The GOP will lose its majority in one of the houses of Congress–and maybe both–if the president continues sliding with his own base. We will stay home. We will continue mailing in cero peso notes at the RNC’s expense. We will sit on our hands and watch the Dems take power.
I think it’s actually in Bush’s narrow political interests to lose either the Senate or the House, but not both. Losing one gives him a foil to battle; right now, with the GOP in control of everything and everything (in the public’s perception) going haywire, he ends up taking all of the blame for the bad and none of the credit for the good. And there is some good. The economy is running at full employment, with good jobs being created every day. Inflation is a minor threat, not a looming menace. That’s in spite of high gas prices, which are due mostly to supply/demand issues and the influence of the Iranians and other despots on the oil market. And Iraq is much better than the press routinely reports. Saddam is in the dock and even al Qaeda admits its goose is cooked there. By battling a real foil atop a real part of the government, Bush could tout the good and pin some of the bad on someone else. Or at least try to.
So it’s in his narrow interests to lose the Senate, less so the House, and not at all both. Losing both virtually guarantees that the Pelosi Democrats will try to impeach him, and you never know, they might succeed with an allied Senate. The way things are going, Bush’s unpopularity could drag down the entire GOP ticket, which though it’s running against the worst Democrats in American history, could lose power virtually across the board. The stakes couldn’t be higher; the Democrats have already signalled they’ll not only investigate Bush to death but they may defund the Iraq war and “strategically redeploy” the military out of every place it’s actually useful to have a military presence. They will make nice with Iran. They don’t believe in American exceptionalism, and will act accordingly.
How can Bush turn things around in time to shore up his base enough to want to vote in the mid-terms? By u-turning on the singular issue that is hurting him more than any other: immigration. Over to Powerline:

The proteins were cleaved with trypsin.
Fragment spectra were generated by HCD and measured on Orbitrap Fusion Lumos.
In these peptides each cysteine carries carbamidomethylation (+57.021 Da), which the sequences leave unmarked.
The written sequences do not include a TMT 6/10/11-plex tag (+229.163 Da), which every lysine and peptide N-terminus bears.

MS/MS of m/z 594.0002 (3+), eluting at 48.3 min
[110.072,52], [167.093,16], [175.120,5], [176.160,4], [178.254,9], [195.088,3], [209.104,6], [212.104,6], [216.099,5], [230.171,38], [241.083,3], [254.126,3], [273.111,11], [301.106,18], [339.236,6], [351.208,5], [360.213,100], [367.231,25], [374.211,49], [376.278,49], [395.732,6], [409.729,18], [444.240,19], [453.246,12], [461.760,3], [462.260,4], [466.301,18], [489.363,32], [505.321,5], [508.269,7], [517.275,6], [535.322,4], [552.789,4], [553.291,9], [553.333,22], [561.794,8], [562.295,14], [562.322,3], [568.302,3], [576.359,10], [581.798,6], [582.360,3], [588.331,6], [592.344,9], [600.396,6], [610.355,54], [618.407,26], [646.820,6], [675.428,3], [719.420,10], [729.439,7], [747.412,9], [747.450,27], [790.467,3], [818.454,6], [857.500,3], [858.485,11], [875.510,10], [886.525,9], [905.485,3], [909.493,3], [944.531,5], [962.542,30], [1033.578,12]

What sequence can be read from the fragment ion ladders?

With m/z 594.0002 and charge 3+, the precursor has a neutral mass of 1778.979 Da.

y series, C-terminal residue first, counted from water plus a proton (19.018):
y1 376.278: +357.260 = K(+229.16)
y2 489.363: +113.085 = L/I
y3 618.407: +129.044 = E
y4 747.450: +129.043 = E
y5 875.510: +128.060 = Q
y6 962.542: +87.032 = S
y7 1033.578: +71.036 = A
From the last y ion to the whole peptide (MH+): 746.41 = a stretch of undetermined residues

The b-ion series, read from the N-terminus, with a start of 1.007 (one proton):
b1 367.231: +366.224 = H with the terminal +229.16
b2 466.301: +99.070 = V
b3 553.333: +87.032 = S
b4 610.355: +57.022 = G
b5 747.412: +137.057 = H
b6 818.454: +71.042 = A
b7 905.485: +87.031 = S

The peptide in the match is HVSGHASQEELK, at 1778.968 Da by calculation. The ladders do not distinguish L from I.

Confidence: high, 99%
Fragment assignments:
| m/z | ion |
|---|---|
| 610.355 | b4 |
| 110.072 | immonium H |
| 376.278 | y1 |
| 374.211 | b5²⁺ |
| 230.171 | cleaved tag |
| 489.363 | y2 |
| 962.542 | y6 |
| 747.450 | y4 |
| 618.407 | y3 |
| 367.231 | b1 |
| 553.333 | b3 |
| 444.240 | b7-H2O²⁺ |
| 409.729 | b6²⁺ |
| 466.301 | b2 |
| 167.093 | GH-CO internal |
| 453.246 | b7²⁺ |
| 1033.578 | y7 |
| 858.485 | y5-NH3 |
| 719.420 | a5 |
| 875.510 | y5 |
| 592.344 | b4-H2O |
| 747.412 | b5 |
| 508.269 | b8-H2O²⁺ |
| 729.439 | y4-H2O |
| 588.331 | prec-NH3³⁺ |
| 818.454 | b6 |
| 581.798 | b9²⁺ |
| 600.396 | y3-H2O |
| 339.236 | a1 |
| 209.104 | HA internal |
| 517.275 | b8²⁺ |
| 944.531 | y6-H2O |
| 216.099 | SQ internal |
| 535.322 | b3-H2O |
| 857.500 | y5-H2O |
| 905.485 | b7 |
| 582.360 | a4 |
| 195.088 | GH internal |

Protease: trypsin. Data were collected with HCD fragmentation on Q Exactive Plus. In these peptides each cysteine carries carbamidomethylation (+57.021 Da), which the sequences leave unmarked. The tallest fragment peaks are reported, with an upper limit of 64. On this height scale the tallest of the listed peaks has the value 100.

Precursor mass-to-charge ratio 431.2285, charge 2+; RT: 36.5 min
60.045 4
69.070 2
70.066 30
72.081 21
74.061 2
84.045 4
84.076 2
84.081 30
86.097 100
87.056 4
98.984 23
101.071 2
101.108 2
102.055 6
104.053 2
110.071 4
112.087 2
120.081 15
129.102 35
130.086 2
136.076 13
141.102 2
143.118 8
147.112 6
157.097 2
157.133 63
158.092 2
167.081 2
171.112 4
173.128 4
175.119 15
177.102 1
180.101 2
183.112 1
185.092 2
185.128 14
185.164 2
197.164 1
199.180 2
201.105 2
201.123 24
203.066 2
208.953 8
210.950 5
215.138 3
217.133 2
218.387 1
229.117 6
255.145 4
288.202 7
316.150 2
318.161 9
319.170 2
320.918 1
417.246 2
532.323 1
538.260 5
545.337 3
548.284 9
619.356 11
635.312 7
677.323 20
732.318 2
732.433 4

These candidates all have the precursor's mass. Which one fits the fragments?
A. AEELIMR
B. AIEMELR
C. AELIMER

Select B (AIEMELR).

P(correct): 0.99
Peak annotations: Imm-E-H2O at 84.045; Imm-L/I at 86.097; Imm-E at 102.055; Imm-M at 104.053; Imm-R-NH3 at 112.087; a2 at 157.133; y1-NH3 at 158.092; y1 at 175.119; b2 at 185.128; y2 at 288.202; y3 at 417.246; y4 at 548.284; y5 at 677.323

Give a major speech in prime time. Say that you still think that a long-term solution to the immigration issue should include a guest worker program. Acknowledge, however, that many Americans disagree and there is currently no consensus on a long-range policy. Say that, more fundamentally, you’re now convinced that our first priority has to be getting control over our borders. Until we control our borders, and know who is coming and going, any immigration policy we may announce will be meaningless anyway.
So, discussion about long-term approaches to immigration will continue. But in the meantime, your priority will be securing the borders and enforcing the laws currently on the books. Which means that the crackdown on employers of illegals will be expanded. Announce some specific measures to begin securing the Mexican border, preferably including some kind of fence.
This simple act will cause your approval ratings to begin rebounding, re-energize Republicans, and assure that the party keeps its Congressional majorities in November. If you really want to get the conservative base back in your corner, go and meet with the Minutemen–on camera–and tell them you appreciate what they’re doing.
That would do it, provided he means it and follows through. The GOP base rightly sees the porous border with Mexico as a national security issue (same for the Canadian border, though it’s seen as less of a threat given Canada’s open opposition to al Qaeda and Mexico’s curious silence about the same, and given the huge illegal alien rallies that have soured American attitudes toward Mexico pretty much across the board). That same base once saw President Bush as a national security president. First the Dubai ports deal and now his continuing intransigence on the border and the story that his Border Patrol has been spying on US citizens on behalf of Mexico has enraged the base. Enraged. Not annoyed. Not irritated or dismayed. Enraged. We no longer see President Bush as a security president. He is now part of the problem, if not its chief instigator.
The only way to fix this is to do a full u-turn, more or less as described by Powerline. Give the speech, meet the Minutemen–and then follow through and secure the border, visibly and proudly. Vicente Fox won’t like it, but the American people will. Whom do you serve, Mr. President?